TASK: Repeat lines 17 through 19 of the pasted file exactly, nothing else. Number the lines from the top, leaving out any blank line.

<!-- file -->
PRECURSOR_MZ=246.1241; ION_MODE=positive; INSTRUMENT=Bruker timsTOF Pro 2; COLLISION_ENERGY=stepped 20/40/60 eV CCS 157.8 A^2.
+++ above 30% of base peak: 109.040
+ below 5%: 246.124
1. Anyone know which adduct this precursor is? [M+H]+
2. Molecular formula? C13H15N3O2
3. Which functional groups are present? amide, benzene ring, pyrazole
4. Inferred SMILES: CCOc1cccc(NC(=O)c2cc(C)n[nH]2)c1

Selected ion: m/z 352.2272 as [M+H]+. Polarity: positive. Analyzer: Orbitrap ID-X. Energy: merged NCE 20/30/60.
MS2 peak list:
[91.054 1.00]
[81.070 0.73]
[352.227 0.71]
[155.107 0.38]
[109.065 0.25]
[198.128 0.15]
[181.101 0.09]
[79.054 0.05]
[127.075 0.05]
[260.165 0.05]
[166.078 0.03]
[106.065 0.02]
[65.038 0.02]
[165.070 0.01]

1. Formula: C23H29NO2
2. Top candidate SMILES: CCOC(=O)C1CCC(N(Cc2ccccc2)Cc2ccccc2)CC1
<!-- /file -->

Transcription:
[79.054 0.05]
[127.075 0.05]
[260.165 0.05]